On Monday night, Hereditary Princess Sophie was among the audience for a stage play shown at Vaduz high school called "Refugees". The aim of the play was to give refugees living in the Principality a voice away from politics and the media and give them the chance to speak about being lost, lonely and vulnerable. The ten refugees who took part in the play were from Iraq, Pakistan, Afghanistan, Tibet, Mongolia, Eritrea and Congo.
Tuesday, December 1, 2015
The Prime Minister of Japan, Shinzo Abe, was on an official visit to the Grand Duchy today. In addition to meetings with his Luxembourgish counterpart Xavier Bettel and the President of Parliament, Mars di Bartolomeo, Mr. Abe was also received by Grand Duke Henri for an audience at the palais grand-ducal.
Mark you calendars, everybody, there are some exciting news in the house: Grand Duke Jean is having a birthday concert for his 95th birthday in January next year much like he did for his 90th birthday. And it gets better: The Grand Duke and Grand Duchess are inviting everyone (well, those living in Luxembourg) to join the fun at the Philharmonie on January 9, 2016. For how to reserve you seats, have a look at Wort. Here's hoping that all the grandkids (and possibly some great-grandkids) of "Apapa" Jean have also marked their calendars much like they did almost five years ago!
Monday, November 30, 2015
Prince Philipp and his wife Princess Isabelle have given a joined interview to French news magazine L'express. You might recall that the parts of the Princely Collections of the House of Liechtenstein are currently exhibited at the Caumont Centre d’Art in Aix-en-Provence, France, and on the occasion, the couple took the chance to talk about the art collection, their love for France and who is Liechtenstein's sovereign. Read the full interview at L'express.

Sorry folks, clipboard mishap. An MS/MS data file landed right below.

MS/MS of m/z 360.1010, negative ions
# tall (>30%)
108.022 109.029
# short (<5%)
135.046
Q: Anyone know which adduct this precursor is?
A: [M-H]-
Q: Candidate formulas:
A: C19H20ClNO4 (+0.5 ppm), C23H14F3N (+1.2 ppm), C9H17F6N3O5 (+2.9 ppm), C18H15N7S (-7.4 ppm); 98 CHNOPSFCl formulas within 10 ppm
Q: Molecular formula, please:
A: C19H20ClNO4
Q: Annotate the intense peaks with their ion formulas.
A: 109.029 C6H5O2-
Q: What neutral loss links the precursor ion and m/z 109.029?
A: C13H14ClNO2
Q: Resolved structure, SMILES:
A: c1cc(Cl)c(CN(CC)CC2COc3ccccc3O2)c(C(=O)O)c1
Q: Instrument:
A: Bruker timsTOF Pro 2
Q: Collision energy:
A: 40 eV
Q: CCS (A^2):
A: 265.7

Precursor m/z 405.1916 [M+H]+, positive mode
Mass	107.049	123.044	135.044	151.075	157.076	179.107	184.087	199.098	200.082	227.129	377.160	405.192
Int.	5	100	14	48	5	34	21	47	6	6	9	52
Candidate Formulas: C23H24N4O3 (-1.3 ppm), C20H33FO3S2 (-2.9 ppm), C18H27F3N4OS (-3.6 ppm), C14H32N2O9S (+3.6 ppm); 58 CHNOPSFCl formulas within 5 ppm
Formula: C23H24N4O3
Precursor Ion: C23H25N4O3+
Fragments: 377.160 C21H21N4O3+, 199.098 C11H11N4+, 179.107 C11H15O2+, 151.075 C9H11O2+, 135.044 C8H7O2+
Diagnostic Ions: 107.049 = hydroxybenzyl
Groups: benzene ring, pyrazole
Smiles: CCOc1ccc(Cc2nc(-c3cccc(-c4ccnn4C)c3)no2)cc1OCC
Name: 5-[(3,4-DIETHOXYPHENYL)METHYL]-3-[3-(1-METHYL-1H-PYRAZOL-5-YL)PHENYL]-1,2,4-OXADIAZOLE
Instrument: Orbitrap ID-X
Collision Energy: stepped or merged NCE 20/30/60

Sunday, November 29, 2015
Château de Walferdange, located just north of Luxembourg City outside the town of the same name, is one of the few castles with distinct ties to the Grand Duchy's Dutch rulers. The property was built sometime between 1817 and 1824 by Grand Duke Willem I (who was also King of the Netherlands) as a stud farm. However, Willem never visited the farm or even the Grand Duchy itself, where he was generally not very well-liked. Willem I was forced to abandon Walferdange after the 1830 Belgian Revolution in which much of Luxembourg joined in rebelling against Dutch rule. From the outbreak of the revolution to Willem's abdication in 1840, Château de Walferdange lay vacant.
|The Château de Walferdange in 1834|
Walferdange came to life again in 1840 with the accession of Grand Duke Willem II, the previous Willem's son and again also the King of the Netherlands. In contrast to his father, the younger Willem was popular in Luxembourg. He took a liking to both the Grand Duchy and to Château de Walferdange, ordering renovations to the home and grounds in preparation for use as a royal residence. Willem stayed at the château during several of his visits to Luxembourg.
Henry of the Netherlands, third son of Grand Duke Willem II, was Walferdange's longest royal resident. As the the very popular Governor of Luxembourg, Henry and his first wife Amalia of Saxe-Weimar-Eisenach lived at the château for many years after their marriage in 1853. The couple extended the grounds of the property, and took an active interest in village life. Henry and Amalia were especially loved by the local children, who received gifts from the couple at Christmas. Amalia died at the home in 1872 of a lung infection, leaving her husband and the Luxembourg public to mourn her.
|Walferdange Castle, with the fountain in the foreground. |
(Photo: Luxemburger Wort / Wort.lu)
Following Amalia's death, Henry continued to live at Château de Walferdange. He brought his second bride, Marie of Prussia, to live in the home after they married in 1878. A few months later, measles began to spread among the children in the village. Henry caught the disease in January 1879. Although initially the illness did not seem serious, Henry quickly succumbed and died at the château on January 14.
Henry had assured his young bride that his will and other important documents were stored in a safe at Walferdange. Henry claimed to Marie that a new will was drawn up after their wedding, leaving the bulk of his massive estate to her. However, no will was found at the castle after Henry's death, allowing for a previous will to stay in effect. This left his siblings richer and Marie destitute. Marie pursued the matter in court but ultimately remained empty-handed; relations between the Netherlands and Prussia soured for years in the aftermath.